Last week, after I tucked my boys in bed Tuesday night, I clicked the “take quiz” button to start my Greek final and felt queasy when the details at the top told me there were 200 possible points and only 14 questions on the exam. The entire twenty weeks that we’ve sprinted through Greek I’ve been glad that I haven’t monitored my blood pressure when it was time to take the weekly quiz. Greek is fascinating. Studying it has changed my appreciation for the Bible. Moving this quickly through the work for a grade has been stressful.
In May, I read half the number of books I’ve read every other month this year. I also waded through the depths of my second quarter of Greek in seminary, spent at least half the day outside with the boys, bought a house in a different state, and sold our home here. I don’t set numerical reading goals and this is precisely the reason. Different times in life (or just the year) make different demands on my time. I refuse to feel behind over something I made up, like a reading goal. (You can also note that the last post here was what I read in April.)
A few months ago, I admitted to a friend that when I read N.T. Wright’s academic work, I’m only absorbing a small portion of it. It stretches my mind. It’s work that I can reread in a few years and there will be so much untouched, it will be like new. I read this type of work because it’s how I grow. Toni Morrison’s work referenced below is also like this. I’m skimming the surface and not mining the depths, but it’s enough for now. I’m gaining the nourishment I need to put down deeper reading roots.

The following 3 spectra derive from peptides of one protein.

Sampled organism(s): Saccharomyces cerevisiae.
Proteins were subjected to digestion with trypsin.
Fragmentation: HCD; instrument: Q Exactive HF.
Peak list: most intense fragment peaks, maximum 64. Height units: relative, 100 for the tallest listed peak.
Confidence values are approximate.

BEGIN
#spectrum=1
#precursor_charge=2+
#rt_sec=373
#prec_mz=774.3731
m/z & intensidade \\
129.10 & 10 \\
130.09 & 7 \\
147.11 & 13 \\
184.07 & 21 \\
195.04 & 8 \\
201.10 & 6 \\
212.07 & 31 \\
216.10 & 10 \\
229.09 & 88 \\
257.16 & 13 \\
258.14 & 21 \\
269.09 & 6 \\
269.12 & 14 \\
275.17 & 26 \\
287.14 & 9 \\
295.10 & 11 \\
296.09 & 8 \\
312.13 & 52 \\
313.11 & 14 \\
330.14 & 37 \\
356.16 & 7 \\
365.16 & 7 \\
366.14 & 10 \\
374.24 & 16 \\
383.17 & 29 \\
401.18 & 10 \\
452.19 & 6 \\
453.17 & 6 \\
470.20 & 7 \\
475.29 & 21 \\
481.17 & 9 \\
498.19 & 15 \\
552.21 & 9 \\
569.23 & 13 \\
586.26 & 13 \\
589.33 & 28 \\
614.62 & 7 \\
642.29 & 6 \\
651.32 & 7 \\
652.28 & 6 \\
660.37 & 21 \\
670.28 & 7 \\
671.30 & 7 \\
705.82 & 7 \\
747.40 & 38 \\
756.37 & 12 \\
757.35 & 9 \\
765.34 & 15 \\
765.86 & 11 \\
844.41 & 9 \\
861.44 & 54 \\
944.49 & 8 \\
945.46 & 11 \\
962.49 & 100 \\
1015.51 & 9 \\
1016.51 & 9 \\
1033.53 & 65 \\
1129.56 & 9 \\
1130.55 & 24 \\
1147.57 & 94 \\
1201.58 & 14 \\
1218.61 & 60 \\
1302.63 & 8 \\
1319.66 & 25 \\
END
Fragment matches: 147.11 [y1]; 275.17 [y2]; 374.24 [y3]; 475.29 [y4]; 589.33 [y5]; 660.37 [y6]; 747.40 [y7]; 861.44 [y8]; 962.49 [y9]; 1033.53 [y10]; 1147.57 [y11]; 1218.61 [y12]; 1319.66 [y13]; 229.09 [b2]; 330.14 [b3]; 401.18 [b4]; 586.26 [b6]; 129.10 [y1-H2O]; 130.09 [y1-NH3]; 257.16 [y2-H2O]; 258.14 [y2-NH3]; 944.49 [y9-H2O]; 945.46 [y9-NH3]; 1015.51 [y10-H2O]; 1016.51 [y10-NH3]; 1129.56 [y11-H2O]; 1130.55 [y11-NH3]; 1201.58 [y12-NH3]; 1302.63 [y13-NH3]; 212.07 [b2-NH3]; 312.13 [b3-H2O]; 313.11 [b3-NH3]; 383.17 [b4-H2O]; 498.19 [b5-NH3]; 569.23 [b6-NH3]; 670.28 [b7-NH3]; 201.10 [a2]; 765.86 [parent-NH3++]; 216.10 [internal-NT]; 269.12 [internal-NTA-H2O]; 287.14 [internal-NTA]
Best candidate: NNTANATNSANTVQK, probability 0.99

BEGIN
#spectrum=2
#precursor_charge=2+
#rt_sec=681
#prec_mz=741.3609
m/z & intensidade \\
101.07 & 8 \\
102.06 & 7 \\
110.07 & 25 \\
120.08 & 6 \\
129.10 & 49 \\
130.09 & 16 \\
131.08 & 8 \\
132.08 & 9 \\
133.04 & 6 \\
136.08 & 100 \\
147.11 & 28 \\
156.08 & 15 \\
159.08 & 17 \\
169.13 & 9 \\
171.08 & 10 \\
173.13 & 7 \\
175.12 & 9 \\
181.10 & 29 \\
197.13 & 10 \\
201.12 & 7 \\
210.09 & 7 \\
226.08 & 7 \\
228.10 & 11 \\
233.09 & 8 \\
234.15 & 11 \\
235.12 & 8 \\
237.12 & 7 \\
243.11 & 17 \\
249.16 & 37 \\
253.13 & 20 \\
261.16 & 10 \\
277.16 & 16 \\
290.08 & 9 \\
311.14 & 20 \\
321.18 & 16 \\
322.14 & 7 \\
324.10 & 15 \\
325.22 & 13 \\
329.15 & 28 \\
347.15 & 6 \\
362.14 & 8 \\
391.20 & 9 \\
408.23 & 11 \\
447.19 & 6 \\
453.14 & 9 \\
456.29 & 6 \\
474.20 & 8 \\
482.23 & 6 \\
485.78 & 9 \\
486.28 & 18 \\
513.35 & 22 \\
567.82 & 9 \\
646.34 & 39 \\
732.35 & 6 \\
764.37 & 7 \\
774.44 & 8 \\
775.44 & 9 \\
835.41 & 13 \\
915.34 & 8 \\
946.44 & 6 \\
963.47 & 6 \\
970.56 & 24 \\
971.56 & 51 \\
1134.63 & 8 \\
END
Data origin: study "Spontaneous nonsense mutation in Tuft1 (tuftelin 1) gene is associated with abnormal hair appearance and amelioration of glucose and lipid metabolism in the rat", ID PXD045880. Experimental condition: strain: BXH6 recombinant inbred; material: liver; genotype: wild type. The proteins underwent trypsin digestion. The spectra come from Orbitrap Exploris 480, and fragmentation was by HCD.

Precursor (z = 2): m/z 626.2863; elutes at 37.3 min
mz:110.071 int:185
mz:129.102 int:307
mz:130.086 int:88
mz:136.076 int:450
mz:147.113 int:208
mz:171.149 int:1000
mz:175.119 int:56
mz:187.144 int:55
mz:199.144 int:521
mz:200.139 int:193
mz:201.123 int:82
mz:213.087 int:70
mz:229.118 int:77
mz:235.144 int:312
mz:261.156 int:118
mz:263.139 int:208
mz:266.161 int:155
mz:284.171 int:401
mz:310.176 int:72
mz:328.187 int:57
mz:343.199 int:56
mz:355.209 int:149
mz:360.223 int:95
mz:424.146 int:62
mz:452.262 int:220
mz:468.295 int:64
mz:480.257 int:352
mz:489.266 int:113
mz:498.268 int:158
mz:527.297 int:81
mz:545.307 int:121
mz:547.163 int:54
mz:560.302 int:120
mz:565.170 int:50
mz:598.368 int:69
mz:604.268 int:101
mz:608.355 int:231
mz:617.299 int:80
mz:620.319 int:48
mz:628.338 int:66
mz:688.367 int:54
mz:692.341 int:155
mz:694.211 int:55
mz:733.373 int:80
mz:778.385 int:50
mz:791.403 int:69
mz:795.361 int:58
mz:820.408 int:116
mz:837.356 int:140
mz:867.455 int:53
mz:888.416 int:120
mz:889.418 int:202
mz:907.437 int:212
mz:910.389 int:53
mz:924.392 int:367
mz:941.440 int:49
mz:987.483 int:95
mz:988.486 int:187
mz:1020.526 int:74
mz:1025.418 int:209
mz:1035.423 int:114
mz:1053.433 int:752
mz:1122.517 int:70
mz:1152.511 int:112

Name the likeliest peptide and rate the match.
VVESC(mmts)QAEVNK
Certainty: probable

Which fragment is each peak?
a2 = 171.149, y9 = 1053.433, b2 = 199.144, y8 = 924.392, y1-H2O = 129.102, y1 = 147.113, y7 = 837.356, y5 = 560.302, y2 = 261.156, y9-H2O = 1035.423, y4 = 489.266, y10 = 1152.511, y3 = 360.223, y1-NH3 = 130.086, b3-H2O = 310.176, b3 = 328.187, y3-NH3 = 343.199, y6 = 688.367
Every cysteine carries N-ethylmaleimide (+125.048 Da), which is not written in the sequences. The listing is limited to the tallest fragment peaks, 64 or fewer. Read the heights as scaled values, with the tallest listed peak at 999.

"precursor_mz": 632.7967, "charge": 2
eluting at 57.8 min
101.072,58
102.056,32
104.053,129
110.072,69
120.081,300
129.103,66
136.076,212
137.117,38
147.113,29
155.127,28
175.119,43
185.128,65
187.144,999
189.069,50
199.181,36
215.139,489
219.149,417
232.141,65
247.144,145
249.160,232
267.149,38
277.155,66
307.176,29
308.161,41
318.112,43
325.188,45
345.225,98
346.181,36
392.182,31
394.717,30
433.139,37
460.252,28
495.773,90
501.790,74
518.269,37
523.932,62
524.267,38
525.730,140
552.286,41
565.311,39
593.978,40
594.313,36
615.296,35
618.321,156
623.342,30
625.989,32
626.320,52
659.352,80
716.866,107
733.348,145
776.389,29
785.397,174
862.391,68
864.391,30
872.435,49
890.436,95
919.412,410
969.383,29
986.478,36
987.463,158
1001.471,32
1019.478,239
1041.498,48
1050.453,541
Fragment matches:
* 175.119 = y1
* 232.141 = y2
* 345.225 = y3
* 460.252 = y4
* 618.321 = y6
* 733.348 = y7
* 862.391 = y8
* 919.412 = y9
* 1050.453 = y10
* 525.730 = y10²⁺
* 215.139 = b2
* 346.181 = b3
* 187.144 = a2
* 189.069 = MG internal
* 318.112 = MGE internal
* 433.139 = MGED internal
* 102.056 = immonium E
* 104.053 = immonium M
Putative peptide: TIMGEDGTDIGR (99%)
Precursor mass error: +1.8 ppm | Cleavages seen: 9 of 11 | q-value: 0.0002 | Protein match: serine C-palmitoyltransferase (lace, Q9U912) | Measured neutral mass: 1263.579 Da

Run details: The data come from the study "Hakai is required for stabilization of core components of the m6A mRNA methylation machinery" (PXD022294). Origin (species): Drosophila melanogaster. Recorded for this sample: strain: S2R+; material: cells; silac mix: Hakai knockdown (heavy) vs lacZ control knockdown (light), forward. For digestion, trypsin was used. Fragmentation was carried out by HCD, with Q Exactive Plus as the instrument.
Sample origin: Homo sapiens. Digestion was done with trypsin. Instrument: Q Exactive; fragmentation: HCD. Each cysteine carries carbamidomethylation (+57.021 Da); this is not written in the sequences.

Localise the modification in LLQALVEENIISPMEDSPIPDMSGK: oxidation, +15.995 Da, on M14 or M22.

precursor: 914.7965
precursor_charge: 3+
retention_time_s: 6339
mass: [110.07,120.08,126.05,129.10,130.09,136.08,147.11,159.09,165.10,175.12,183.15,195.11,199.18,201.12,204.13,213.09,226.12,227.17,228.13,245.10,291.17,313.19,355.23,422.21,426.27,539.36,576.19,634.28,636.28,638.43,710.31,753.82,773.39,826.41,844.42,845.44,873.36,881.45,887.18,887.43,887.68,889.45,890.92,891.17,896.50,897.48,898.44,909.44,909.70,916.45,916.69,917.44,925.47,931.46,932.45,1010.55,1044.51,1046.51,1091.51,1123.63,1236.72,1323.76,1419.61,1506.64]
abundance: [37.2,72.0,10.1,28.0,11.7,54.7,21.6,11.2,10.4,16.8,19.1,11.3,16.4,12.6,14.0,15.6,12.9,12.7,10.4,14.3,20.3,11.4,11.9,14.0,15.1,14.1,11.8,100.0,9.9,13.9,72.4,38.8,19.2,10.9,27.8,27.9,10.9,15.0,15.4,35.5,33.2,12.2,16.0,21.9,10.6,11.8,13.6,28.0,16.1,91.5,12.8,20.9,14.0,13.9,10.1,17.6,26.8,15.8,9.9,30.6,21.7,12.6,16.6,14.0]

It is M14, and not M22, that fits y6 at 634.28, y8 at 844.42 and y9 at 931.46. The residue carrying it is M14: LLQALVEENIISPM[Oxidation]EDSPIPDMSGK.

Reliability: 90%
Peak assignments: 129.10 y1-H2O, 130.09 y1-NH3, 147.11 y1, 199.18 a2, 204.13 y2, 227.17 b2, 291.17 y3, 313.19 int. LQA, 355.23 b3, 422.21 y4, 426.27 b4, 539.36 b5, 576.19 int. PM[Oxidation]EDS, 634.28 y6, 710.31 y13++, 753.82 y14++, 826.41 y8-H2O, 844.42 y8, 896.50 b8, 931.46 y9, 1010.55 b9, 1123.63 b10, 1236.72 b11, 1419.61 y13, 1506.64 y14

It’s the same for my second-grader. He regularly reads sentences and paragraphs that are slightly beyond his competency. They make him uncomfortable. He’s a little afraid he can’t do it. But, with help, he does and his reading ability grows. If either of us stays inside our comfort zone, we don’t increase our capacities.
One of my goals for this year is to write publicly every week. Most often that is here, excepting the week I send out the monthly newsletter. I need both the encouragement to write consistently and the discipline of writing longer form pieces. Last week I hadn’t written much, mostly because I was discouraged. I feel discouraged about raising my kids. We’ve been at this for a while and it still feels like we are doing the same work. I feel discouraged about the conversations about women and the church because sometimes it seems like we’re still having the same conversations. I feel discouraged about my own sense of vocation because I can’t see a path forward. I’m still living these same days.
After some thought, I’ve realized that much of this discouragement is because I can’t see an end line. There’s no banner stretched out over the finish that I’m straining toward in any of these areas. The boys will weigh on my heart as long as I’m alive, even after my work of raising them is complete. There will always be those people who are happy to subjugate women and slap the name of Jesus on it. My own path forward may always feel like a mystery. I’m slowly practicing obedience and faithfulness in the everyday and not analyzing other metrics like success or notoriety or feelings.
Last week, I started reading Keep Going by Austin Kleon. In the introduction he says “the question is always the same: How to keep going?” To frame it that way helps me. This is what life is. Life is beautiful and difficult, joyful and terrible, boring and ecstatic. These days can be both excruciating and strengthening. But the call is always onward because I am actually going somewhere, even if it’s not a somewhere I was taught to look for.